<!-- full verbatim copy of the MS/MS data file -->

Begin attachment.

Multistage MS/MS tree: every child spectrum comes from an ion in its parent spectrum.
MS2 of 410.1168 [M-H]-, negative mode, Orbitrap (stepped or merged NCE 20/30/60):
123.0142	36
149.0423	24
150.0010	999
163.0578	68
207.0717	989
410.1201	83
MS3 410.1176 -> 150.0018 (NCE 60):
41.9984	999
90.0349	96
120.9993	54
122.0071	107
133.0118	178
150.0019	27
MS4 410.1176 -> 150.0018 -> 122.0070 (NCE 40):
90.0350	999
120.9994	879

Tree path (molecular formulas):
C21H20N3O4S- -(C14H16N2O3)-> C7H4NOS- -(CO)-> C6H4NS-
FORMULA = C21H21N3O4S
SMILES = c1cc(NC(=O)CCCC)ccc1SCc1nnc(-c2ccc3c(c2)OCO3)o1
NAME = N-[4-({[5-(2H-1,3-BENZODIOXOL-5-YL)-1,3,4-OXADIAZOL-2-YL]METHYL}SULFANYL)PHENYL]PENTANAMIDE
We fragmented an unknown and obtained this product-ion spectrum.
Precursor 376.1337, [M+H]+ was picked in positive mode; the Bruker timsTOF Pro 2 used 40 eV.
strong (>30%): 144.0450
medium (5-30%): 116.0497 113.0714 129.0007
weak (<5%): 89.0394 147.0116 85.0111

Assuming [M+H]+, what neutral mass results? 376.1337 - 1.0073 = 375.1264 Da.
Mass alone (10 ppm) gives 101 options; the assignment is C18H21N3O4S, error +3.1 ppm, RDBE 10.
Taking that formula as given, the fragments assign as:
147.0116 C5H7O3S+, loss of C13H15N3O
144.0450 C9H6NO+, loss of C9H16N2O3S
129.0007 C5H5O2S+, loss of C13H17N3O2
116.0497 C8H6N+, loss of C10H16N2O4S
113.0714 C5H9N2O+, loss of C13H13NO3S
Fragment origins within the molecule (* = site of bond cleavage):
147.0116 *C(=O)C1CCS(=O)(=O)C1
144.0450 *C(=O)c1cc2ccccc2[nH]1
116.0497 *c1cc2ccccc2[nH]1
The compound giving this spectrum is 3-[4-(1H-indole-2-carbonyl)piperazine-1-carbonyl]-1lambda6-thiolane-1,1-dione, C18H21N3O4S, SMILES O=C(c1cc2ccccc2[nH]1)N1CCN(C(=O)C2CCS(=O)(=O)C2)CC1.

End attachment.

Multistage MS/MS tree: every child spectrum comes from an ion in its parent spectrum.
MS2 of 410.1168 [M-H]-, negative mode, Orbitrap (stepped or merged NCE 20/30/60):
123.0142	36
149.0423	24
150.0010	999
163.0578	68
207.0717	989
410.1201	83
MS3 410.1176 -> 150.0018 (NCE 60):
41.9984	999
90.0349	96
120.9993	54
122.0071	107
133.0118	178
150.0019	27
MS4 410.1176 -> 150.0018 -> 122.0070 (NCE 40):
90.0350	999
120.9994	879

Tree path (molecular formulas):
C21H20N3O4S- -(C14H16N2O3)-> C7H4NOS- -(CO)-> C6H4NS-
FORMULA = C21H21N3O4S
SMILES = c1cc(NC(=O)CCCC)ccc1SCc1nnc(-c2ccc3c(c2)OCO3)o1
NAME = N-[4-({[5-(2H-1,3-BENZODIOXOL-5-YL)-1,3,4-OXADIAZOL-2-YL]METHYL}SULFANYL)PHENYL]PENTANAMIDE
We fragmented an unknown and obtained this product-ion spectrum.
Precursor 376.1337, [M+H]+ was picked in positive mode; the Bruker timsTOF Pro 2 used 40 eV.
strong (>30%): 144.0450
medium (5-30%): 116.0497 113.0714 129.0007
weak (<5%): 89.0394 147.0116 85.0111

Assuming [M+H]+, what neutral mass results? 376.1337 - 1.0073 = 375.1264 Da.
Mass alone (10 ppm) gives 101 options; the assignment is C18H21N3O4S, error +3.1 ppm, RDBE 10.
Taking that formula as given, the fragments assign as:
147.0116 C5H7O3S+, loss of C13H15N3O
144.0450 C9H6NO+, loss of C9H16N2O3S
129.0007 C5H5O2S+, loss of C13H17N3O2
116.0497 C8H6N+, loss of C10H16N2O4S
113.0714 C5H9N2O+, loss of C13H13NO3S
Fragment origins within the molecule (* = site of bond cleavage):
147.0116 *C(=O)C1CCS(=O)(=O)C1
144.0450 *C(=O)c1cc2ccccc2[nH]1
116.0497 *c1cc2ccccc2[nH]1
The compound giving this spectrum is 3-[4-(1H-indole-2-carbonyl)piperazine-1-carbonyl]-1lambda6-thiolane-1,1-dione, C18H21N3O4S, SMILES O=C(c1cc2ccccc2[nH]1)N1CCN(C(=O)C2CCS(=O)(=O)C2)CC1.